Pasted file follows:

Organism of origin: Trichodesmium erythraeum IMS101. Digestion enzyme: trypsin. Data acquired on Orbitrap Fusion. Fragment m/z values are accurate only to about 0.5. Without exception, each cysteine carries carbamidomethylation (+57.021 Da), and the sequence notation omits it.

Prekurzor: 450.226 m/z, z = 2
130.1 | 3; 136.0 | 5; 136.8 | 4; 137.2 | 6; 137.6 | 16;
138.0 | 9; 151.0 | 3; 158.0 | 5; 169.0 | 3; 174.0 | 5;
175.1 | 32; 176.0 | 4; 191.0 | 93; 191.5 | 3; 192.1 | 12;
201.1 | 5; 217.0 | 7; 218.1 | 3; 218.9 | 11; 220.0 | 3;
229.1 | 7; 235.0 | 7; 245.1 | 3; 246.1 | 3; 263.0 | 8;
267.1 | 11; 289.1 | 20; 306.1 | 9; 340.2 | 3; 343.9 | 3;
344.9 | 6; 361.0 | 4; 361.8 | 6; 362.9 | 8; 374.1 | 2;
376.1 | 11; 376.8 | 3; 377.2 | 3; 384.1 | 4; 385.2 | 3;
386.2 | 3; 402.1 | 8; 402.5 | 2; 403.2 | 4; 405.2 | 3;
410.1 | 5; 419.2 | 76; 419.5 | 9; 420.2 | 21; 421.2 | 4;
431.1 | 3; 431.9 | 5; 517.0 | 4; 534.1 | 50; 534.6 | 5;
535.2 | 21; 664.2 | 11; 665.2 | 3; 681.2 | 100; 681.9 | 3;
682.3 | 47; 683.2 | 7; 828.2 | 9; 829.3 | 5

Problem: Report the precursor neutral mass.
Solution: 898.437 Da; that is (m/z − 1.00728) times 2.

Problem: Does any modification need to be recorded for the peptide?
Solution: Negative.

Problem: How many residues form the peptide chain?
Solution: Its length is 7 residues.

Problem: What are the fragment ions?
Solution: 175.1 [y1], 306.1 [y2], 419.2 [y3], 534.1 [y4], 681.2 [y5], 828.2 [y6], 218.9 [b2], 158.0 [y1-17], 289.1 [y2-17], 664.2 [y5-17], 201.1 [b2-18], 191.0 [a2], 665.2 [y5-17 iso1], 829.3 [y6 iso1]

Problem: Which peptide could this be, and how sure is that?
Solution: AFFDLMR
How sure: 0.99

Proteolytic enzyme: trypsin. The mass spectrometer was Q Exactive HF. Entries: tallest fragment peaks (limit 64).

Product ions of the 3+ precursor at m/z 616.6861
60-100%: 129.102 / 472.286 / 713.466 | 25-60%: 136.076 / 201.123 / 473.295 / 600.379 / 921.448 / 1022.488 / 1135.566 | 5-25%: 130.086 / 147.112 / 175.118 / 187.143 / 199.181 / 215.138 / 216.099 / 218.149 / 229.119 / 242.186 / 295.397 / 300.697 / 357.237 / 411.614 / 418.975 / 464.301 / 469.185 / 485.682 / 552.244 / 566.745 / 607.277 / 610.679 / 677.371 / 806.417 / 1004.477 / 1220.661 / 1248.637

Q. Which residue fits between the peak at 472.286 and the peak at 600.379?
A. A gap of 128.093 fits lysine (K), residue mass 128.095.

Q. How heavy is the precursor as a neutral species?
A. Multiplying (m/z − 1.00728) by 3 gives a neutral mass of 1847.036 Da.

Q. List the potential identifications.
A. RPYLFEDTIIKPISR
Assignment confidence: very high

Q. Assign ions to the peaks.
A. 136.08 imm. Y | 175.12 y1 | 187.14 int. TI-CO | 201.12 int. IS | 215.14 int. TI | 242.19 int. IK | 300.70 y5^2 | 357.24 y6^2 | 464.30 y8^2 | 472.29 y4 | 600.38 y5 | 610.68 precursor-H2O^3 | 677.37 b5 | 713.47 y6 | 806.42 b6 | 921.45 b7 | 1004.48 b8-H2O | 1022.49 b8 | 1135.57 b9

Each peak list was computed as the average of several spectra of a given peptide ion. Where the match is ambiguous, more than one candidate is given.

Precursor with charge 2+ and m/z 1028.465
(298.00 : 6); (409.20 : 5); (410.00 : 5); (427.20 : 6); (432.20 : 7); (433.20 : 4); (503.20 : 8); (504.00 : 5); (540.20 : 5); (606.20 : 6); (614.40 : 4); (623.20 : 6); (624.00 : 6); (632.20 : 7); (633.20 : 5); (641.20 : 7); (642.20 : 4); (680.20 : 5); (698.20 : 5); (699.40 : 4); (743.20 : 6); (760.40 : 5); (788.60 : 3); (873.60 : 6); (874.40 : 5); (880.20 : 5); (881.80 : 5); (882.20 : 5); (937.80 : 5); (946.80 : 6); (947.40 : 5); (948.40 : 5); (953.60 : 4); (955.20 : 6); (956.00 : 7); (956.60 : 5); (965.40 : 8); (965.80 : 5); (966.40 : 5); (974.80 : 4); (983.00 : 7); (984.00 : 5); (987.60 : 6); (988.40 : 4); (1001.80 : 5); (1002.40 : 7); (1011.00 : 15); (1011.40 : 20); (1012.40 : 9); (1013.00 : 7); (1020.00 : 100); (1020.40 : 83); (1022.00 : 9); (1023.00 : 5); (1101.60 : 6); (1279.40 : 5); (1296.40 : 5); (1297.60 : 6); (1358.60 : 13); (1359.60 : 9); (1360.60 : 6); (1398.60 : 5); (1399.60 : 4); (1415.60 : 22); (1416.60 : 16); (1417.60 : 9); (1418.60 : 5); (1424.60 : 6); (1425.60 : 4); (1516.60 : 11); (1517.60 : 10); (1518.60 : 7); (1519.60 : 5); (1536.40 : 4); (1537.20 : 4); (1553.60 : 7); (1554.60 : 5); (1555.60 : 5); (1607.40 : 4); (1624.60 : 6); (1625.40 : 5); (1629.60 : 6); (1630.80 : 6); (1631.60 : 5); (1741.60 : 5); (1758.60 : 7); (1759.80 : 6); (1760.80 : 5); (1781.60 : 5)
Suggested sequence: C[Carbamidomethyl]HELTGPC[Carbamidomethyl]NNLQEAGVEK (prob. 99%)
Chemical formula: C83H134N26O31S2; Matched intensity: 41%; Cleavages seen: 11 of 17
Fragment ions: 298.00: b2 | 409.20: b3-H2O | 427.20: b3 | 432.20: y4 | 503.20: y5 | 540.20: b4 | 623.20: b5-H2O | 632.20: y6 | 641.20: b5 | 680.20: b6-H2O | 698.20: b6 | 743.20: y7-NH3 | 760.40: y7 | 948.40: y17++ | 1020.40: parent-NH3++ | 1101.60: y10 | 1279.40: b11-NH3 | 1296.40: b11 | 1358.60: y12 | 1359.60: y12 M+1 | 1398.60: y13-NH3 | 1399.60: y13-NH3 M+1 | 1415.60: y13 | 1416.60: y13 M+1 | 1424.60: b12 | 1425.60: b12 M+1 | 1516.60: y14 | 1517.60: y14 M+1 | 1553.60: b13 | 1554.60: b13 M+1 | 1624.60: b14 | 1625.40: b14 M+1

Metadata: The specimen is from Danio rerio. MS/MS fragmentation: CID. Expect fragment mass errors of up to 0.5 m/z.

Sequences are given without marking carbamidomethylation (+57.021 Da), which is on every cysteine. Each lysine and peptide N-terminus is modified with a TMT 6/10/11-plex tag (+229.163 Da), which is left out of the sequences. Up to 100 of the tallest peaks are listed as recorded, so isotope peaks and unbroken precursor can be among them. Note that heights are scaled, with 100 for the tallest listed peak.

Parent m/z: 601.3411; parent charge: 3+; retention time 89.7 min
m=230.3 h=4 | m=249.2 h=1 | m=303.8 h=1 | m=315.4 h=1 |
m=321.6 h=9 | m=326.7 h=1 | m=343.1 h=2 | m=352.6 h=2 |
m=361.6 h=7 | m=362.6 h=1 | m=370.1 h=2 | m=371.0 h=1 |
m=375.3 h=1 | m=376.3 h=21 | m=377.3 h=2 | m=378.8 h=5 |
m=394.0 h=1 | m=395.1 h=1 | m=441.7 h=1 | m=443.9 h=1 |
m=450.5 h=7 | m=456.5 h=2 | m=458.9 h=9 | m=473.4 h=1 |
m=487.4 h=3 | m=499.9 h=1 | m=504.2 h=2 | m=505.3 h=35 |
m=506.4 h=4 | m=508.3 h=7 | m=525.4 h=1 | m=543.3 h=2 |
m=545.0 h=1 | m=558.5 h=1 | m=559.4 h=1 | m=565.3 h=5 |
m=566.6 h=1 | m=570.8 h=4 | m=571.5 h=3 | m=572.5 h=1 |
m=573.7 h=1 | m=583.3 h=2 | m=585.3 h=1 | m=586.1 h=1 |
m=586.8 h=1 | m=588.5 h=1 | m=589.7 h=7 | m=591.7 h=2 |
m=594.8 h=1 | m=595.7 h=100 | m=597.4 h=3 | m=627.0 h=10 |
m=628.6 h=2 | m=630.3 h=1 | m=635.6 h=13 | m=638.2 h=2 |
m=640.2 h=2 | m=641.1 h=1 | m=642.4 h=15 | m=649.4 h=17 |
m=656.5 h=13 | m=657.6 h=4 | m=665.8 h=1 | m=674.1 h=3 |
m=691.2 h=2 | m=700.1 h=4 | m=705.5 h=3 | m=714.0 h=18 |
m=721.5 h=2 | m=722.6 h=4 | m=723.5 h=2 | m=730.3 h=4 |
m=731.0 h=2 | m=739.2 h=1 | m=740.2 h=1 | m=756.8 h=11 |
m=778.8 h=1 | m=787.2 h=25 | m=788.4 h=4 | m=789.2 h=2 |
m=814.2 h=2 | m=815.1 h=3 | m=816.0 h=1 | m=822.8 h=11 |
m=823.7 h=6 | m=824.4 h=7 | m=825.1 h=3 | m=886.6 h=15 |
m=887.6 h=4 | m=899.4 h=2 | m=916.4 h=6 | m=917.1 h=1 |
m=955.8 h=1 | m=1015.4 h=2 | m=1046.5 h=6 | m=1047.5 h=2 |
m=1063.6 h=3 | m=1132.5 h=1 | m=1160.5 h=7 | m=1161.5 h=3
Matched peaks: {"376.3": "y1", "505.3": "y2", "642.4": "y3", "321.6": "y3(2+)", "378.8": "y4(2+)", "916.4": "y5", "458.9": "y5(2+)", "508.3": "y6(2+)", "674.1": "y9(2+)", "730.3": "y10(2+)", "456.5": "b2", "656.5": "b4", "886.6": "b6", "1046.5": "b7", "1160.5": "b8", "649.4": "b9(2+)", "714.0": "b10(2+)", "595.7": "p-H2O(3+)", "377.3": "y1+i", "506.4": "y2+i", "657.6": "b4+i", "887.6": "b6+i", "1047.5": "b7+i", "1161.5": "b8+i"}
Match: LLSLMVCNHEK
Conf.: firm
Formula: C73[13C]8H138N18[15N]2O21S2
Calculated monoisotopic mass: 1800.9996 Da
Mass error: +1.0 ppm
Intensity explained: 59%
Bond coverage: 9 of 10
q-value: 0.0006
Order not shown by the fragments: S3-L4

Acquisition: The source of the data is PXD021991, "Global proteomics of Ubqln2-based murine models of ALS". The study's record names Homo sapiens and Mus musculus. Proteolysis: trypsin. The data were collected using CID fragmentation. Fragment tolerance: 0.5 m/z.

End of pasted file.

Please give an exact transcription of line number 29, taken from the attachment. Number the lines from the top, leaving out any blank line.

60-100%: 129.102 / 472.286 / 713.466 | 25-60%: 136.076 / 201.123 / 473.295 / 600.379 / 921.448 / 1022.488 / 1135.566 | 5-25%: 130.086 / 147.112 / 175.118 / 187.143 / 199.181 / 215.138 / 216.099 / 218.149 / 229.119 / 242.186 / 295.397 / 300.697 / 357.237 / 411.614 / 418.975 / 464.301 / 469.185 / 485.682 / 552.244 / 566.745 / 607.277 / 610.679 / 677.371 / 806.417 / 1004.477 / 1220.661 / 1248.637